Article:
The grain passes through the spout or hopper into the lower end of the perforated trough C, which is immersed in the water in the tank B; The rotation of the conveyerD causes'the grain to travel upward to the other end of the trough.' 'As the grain moves along, the paddles of the conveyer turn' it over and over and itbecomes thoroughly "washed. Stones or similar material of high specific gravity are washed out of the grain as it partially floats in the water and are deposited in the well or receptacle J. The grain does not fall into the well J, as it is caught by'the paddles of the conveyer before falling to the bottom and does not at once come in contact with the bottom of the perforated casing. Stones, however, or heavy material fall to the bottom. The grain gradually travels from the water in the tank to the other end of the perforated trough O, and as it travels it meets the stream of water from the taps on the pipe H. The grain is thus continually brought in contact with a fresh stream of clear water, while the dirty water escapes at the lower end of the conveyer through the overflow. By the time the grain reaches the top of the perforated trough C it is thoroughly drained, the water which has drained off having passed through the perforations and down the casing Einto the tank A. The grain then passes into a drying-chamber, K, through which it falls against an upward current of air, prefer- 1 ratus.
ably dry and heated. In order to cause the grain to fall in a thin layer or stream through thedrying-chamber, 'it' is received by-a slide,
M, and an externally-pitted roller, L, similar to what are used for regulating the feed of grainin other machines,which I now construct, a nint hav -be n .pate ite by me. The externally-pitted revolving roller receives the grain in a regulated stream from slide M and 7 5 empties itv down onto a second sloping board or iron slide, M, from the bottom of which the grain is again raised and turned by means of a similar rollerJ Y. Two,.three, or. more sets of slides and rollers may be employed as found flieces s 'alfyi a'n'cTfi ii all y anagram i's dis'chargbd through a chute, N, in a dry condition.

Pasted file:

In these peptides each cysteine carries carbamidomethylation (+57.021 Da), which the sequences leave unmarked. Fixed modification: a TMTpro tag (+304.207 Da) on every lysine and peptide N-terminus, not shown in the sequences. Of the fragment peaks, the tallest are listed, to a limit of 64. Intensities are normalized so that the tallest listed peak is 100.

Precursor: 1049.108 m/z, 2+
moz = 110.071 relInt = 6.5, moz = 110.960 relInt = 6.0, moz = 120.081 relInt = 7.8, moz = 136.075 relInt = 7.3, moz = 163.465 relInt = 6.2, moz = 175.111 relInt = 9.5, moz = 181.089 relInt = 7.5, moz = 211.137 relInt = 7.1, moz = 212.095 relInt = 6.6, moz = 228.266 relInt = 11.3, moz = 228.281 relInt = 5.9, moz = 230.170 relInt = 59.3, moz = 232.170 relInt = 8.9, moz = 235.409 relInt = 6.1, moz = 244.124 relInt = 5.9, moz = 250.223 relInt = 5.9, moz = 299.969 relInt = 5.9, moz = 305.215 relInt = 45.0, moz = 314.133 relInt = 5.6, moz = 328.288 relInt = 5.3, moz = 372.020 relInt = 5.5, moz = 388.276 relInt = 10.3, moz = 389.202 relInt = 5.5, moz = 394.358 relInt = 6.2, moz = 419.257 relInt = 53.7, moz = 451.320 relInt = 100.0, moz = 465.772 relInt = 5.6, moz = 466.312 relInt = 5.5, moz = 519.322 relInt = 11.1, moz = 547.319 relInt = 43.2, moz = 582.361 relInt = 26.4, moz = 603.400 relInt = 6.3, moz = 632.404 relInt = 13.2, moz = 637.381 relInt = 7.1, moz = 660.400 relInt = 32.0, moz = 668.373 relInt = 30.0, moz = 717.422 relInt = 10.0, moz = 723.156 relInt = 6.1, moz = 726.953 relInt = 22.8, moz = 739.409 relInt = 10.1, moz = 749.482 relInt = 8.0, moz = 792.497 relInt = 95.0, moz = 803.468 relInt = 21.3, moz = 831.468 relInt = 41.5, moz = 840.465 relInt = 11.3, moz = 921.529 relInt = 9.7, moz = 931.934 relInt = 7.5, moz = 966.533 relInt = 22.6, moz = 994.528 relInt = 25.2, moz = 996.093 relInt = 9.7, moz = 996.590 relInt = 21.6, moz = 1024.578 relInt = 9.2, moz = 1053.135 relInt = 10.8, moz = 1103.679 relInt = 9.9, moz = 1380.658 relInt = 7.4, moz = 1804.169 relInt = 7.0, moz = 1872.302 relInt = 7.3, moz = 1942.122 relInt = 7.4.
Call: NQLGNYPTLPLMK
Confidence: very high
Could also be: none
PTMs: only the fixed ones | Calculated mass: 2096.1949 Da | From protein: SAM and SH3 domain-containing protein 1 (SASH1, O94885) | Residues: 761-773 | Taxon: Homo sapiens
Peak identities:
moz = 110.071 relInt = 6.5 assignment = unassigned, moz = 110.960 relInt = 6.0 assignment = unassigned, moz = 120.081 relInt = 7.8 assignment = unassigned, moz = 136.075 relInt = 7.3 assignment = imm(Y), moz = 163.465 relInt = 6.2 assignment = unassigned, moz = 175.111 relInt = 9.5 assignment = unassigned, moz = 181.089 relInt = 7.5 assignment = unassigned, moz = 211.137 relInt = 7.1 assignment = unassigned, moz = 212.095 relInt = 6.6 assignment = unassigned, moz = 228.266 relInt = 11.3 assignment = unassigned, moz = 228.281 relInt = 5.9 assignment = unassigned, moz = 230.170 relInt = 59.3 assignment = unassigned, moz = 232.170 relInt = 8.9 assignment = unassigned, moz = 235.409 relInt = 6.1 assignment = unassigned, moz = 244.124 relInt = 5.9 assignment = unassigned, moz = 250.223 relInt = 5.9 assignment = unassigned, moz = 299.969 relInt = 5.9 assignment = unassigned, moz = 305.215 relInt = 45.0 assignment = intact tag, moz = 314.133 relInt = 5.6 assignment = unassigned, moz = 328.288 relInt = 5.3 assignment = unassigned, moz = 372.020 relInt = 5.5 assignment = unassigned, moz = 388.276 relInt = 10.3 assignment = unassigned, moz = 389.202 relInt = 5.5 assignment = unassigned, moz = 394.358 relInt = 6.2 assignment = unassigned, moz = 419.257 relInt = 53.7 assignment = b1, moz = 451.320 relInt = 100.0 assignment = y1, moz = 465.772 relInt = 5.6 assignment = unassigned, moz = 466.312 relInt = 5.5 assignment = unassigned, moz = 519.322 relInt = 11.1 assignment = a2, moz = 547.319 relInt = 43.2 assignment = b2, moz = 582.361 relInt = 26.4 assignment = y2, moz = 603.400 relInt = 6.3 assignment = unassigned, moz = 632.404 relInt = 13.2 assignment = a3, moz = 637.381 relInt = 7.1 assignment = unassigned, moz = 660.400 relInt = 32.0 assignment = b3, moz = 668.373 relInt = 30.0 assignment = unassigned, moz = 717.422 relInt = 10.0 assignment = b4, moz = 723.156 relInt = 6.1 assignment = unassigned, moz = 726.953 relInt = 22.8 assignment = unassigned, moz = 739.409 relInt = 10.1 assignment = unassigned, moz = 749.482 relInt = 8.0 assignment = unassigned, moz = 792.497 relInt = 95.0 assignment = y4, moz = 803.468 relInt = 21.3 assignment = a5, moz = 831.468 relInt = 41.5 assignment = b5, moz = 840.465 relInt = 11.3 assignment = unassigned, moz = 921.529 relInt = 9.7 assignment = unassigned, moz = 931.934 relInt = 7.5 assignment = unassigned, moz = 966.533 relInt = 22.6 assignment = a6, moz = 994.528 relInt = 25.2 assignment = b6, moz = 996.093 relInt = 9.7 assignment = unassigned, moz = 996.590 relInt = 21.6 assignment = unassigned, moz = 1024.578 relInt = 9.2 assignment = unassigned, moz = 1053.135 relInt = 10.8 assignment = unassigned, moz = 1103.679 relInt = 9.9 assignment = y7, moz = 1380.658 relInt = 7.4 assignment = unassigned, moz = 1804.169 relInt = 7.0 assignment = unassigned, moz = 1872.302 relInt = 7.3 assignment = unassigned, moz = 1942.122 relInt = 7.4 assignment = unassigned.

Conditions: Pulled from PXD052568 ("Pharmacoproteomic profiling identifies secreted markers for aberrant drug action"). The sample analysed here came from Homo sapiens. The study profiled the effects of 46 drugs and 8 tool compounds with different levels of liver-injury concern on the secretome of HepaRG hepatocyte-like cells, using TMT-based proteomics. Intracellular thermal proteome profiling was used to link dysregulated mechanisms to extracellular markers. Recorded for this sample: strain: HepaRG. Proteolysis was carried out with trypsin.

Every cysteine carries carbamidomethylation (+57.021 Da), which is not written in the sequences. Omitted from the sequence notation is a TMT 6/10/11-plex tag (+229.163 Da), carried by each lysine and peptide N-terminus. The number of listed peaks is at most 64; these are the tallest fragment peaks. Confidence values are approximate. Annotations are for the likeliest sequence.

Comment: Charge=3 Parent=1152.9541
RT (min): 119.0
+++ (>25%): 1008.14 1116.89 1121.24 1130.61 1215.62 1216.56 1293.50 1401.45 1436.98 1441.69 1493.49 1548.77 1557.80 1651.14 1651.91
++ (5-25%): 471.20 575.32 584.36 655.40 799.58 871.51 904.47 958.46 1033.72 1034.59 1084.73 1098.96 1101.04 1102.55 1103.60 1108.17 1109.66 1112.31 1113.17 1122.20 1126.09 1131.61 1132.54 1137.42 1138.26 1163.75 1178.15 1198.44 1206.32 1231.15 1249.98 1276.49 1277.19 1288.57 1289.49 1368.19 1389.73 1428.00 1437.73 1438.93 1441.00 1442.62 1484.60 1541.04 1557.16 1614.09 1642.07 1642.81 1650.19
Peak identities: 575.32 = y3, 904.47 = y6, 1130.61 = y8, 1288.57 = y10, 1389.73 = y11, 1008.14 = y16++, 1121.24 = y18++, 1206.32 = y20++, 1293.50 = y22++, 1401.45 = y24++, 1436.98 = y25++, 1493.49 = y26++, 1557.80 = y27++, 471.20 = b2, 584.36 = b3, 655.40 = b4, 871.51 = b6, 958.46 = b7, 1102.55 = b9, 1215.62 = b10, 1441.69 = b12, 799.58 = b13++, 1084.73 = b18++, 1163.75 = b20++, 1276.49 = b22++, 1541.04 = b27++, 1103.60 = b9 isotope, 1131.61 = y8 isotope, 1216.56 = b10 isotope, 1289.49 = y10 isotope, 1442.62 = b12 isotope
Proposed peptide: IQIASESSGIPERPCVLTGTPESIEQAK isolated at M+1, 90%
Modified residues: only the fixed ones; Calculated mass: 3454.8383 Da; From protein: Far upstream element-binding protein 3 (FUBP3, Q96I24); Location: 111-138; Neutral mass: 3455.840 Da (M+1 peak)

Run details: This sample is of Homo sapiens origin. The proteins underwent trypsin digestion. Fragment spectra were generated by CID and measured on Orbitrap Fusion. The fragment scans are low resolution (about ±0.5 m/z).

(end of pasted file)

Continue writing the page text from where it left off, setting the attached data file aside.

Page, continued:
Below or at the side of the drying-chamber 'is conveniently-placed a coil, 0, heated by steam or otherwise, over which a current of air is drawn, preferably by an aspirating fan (not shown) placed on top of the drying appa- The current of heated air rising and impinging against the particles of falling grain carries off with it the moisture. The temperac ture of the air may be regulated to any required degree, preferably not above 120 Fahrenheit.
I do not claim in this application the construction of the drying apparatus shown-in 5 Figs. 1 and 2, but reserve the right to make" it the subject-matter of a separate application.
I claim as my invention 1. In a machine for washing and drying grain, the combination, with a tank adapted to contain water, of a perforated trough extending at its lower end into the tank and independent thereof, an imperforate casing surrounding or partially surrounding the trough and connected therewith,a conveyer mounted 10 within the trough, means for imparting motion tosaid conveyer. and mechanism, substantially such as shown and described, for raising and lowering the trough and its casing.
2. In combination with a tank and the inno clined and adjustable trough, casing, and conveyer, the telescopic hopper G, arranged to feed the grain to the perforate trough.
3. In combination'with a tank, a perforated trough, a conveyer mounted therein, a well at the'head of the trough, and an elevator working within the well, as and for the purpose set forth. \A
at. In combination with an adjustable trough, a conveyer mounted therein, a shaft carried I20 in fixed bearings and arranged 'to impart motion to the conveyer, a fixed water supply pipe, and a distributing-pipe mounted upon" the trough and connected with the supplypi'pe by means of a flexible joint.
In testimony whereof I have signed my name to this specification in the presence of two sub scribing witnesses.
PIETER VAN GELDER.
Vi tnesses: WM. P. THOMPSON,
J. OWDEN OBRIEN.